In the symposium given at SMU in honor of NIH Director Francis S. Collins, our 2017 Commencement Speaker and honorary degree recipient, Dr. Collins discussed 10 exceptional opportunities in biomedical research that might come to fruition within ten years.
Before going over his top 10 list, he pointed out that N.I.H.'s mission is to both "seek fundamental knowledge about the nature and behavior of living systems" as well as "the application of that knowledge to enhance health, lengthen life, and reduce illness and disability, and remarked that Texas received over $1bn in FY16. He also discussed statistics that suggest N.I.H. money has been rather well spent: (a) cancer death rates are now falling more than 1% per year, while each 1% drop saves $500bn. (b) cardiovascular disease death rates have fallen more than 70% in the last 60 years, and (c) HIV therapies now enable people in their 20s to live to age 70+.
On to his list of 10 exceptional opportunities. In ten years, we might have:
- advanced our analysis of individual human cells, which will help understand many disorders like lupus and rheumatoid arthritis,
- developed tools to identify new brain cell types and circuits, to help diagnosis, treatment and prevention of autism,
- identified those at risk for Alzheimer's before signs appear. Dr. Collins showed brain cells of six members of a family in South America known to be at risk of hereditary Alzheimer's, 4 with the amyloid gene carriers and 2 without, the six members are in the 35-39 range and Alzheimer's in their family has tended to have onset when people reached their 40s, and those brain scans showing the amyloid build-up in the 4 people at risk were breathtaking - Dr. Collins also mentioned that a possible reason why Alzheimer's treatments may not have been successful so far is that such treatments may have targeted people whose disease was too far advanced, but there is real hope if we are able to take action before the onset of symptoms. This is critical because the amount of money required to take care of the growing Alzheimer's population by 2050 will be equivalent to two Department of Defense budgets if we don't do anything.
- developed effective treatment for spinal cord injuries.
- optimized and widely distributed an artificial pancreas for diabetes. This is actually not that far in the distance since the FDA approved in September 2016 the first hybrid closed-loop system to track changes in blood glucose levels and provide precise doses of insulin.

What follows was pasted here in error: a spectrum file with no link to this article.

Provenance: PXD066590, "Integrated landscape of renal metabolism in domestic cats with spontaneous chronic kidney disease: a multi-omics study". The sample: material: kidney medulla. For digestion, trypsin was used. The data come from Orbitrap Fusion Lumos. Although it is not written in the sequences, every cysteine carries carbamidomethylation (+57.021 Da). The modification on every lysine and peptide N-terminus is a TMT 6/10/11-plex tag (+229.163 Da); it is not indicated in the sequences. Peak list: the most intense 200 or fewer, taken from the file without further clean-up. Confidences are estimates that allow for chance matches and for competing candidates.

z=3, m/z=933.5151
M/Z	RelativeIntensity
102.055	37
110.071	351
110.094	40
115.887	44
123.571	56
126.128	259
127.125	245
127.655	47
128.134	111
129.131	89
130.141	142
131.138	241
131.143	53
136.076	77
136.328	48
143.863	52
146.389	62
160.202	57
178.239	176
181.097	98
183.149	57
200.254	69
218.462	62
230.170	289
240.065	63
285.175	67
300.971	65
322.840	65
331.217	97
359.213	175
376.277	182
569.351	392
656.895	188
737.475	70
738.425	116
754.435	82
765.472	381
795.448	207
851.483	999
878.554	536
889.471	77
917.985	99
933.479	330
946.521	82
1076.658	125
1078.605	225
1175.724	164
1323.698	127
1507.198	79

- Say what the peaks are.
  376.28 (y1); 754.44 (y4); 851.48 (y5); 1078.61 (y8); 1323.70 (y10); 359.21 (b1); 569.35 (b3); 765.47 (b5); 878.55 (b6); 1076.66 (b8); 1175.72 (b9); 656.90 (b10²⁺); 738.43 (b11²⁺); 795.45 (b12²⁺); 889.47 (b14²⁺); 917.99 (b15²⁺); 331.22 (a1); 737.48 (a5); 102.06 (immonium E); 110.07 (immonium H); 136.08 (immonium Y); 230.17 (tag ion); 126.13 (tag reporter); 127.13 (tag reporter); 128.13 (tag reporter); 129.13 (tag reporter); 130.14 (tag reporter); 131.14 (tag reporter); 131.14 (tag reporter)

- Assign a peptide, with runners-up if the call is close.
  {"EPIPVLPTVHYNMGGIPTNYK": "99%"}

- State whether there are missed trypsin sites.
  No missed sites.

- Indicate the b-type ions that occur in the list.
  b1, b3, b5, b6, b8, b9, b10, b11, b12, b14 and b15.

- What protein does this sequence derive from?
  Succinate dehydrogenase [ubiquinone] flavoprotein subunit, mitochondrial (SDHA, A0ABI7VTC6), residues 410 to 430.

- generated new organs from induced pluripotent stem cells.
- created a universal influenza vaccine. The idea is to teach the immune system to attack the invariant stem of the virus (instead of the head, which varies from year to year), in order to provide immunity to all flu viruses. We are overdue for a worldwide flu pandemic, so a universal influenza vaccine would be critical in mitigating such a pandemic's consequences.
- deployed genomics, neuroscience, structural biology to uncover new targets for treatment of pain. The U.S. are in the middle of an opioid overdose epidemic, and 80% of people who ODed got started with a legitimate prescription for pain treatment, and some of those then switched to heroin, which apparently is very cheap, when OxyContin or similar was no longer readily available. (The prescription for the pain medication may be for 30 days, but people might feel very lousy when they stop, so they try to continue a little while longer, and when they really can't get a prescription renewal, those who are addicted switch to heroin.) There is a critical need to develop non-addictive pain medicine.
- accelerated immunotherapy and other advances through the Cancer Moonshot. Dr. Collins discussed the case of Emily Whitehead in PA, who had a type of childhood cancer for whom traditional treatments had not worked, and who was saved thanks to immunotherapy.
- actualized the potential of precision medicine through the "All of Us" research program, which aims at enrolling 1m Americans for a long-term research study combining data science, genomics, Electronic Health Records, technologies and patient partnerships. You can learn more about it at joinallofus.org .